Mapungubwe, a place of cultural and geographic significance, and incredible scenic beauty. 

I recently took a trip to the northernmost part of South Africa.  Mapungubwe National Park is located at the confluence of the Limpopo and Shashe rivers. From the lookout deck in South Africa you can see where the two rivers meet and you can peer into our neighbouring countries: Botswana and Zimbabwe. 

After a long drive from Johannesburg, we were welcomed to our camp in the most spectacular way. A herd of about 20 elephants was making its way through the unfenced camp and came within a stone’s throw of our cottage. My 3 year old boy was giddy with excitement. There may be better things in life than this, but not many. Although I don’t usually recommend unfenced camps for families with young children, we loved our stay at Leokwe. The setting was breathtaking and the family cottages were best situated with great views over the sandstone hills and adjacent to the swimming pool. 

The striking rock formations, sandstone hills and enormous baobab trees give the park a real scenic beauty. We visited Mapungubwe with friends and so we were able to split the group, allowing two of us to do the walk to Mapungubwe Hill. Children under the age of 16 are not allowed on the walk, so the dads stayed behind to babysit. The first people to settle at Mapungubwe were early Iron Age settlers. They lived there from about 1000 AD to 1300 AD. Like the societies of Thulamela and Great Zimbabwe, Mapungubwe was structured along social classes. The kings and queens lived on top of the hill and the commoners lived below. The most famous artefact discovered in a grave at the excavation site is a beautiful gold-plated rhino which can be seen at the Interpretation Centre.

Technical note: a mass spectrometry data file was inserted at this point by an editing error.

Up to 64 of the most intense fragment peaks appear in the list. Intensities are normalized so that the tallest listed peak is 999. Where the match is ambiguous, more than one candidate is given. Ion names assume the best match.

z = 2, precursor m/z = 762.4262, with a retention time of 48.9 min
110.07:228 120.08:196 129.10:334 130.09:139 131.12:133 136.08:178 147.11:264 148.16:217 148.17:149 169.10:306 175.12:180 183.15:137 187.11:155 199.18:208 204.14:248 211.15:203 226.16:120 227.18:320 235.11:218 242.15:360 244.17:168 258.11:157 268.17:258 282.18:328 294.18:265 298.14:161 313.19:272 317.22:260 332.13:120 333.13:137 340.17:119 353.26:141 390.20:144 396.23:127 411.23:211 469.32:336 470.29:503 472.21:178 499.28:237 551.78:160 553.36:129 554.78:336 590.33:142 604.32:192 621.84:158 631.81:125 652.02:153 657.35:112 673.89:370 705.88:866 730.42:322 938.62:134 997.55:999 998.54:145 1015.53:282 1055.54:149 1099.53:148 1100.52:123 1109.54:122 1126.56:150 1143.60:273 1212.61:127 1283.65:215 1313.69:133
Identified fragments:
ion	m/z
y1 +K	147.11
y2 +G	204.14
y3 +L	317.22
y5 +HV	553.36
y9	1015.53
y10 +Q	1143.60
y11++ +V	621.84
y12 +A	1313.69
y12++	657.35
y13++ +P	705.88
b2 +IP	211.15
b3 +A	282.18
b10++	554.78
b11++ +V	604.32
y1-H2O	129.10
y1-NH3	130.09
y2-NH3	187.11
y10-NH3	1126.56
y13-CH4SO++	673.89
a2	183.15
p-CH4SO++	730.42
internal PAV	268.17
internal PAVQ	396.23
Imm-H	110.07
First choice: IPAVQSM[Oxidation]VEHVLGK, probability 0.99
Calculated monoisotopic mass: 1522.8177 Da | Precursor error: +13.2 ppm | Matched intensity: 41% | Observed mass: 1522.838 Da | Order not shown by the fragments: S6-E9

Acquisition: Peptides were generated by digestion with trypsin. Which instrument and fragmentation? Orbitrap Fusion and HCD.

Mapungubwe is a place that exceeded our expectations and is highly recommended for those who like to go off the beaten track. 

If you have not yet listened to our podcast, you can find it here. This month, I would like to highlight the episode with Les Carlisle. He is the conservation manager for &Beyond and has decades of experience in conserving our wildlife. He had me in stitches over a story of rhino capture from his early days in the field. He also had the best explanation I’ve heard on why rhino horn is still greatly desired in the east. Indulge yourself and take a listen to this wonderful episode!

The most exciting news from the past month is that we have a new team member! Daphnée Filliette joined the Leopard family in May and she is ready to help you plan your next holiday. Daphnée has spent the last 5 years in the travel industry and is a dynamic and methodical person with a passion for creating tailor made holidays for clients. You can read more about her on our website

Happy travelling,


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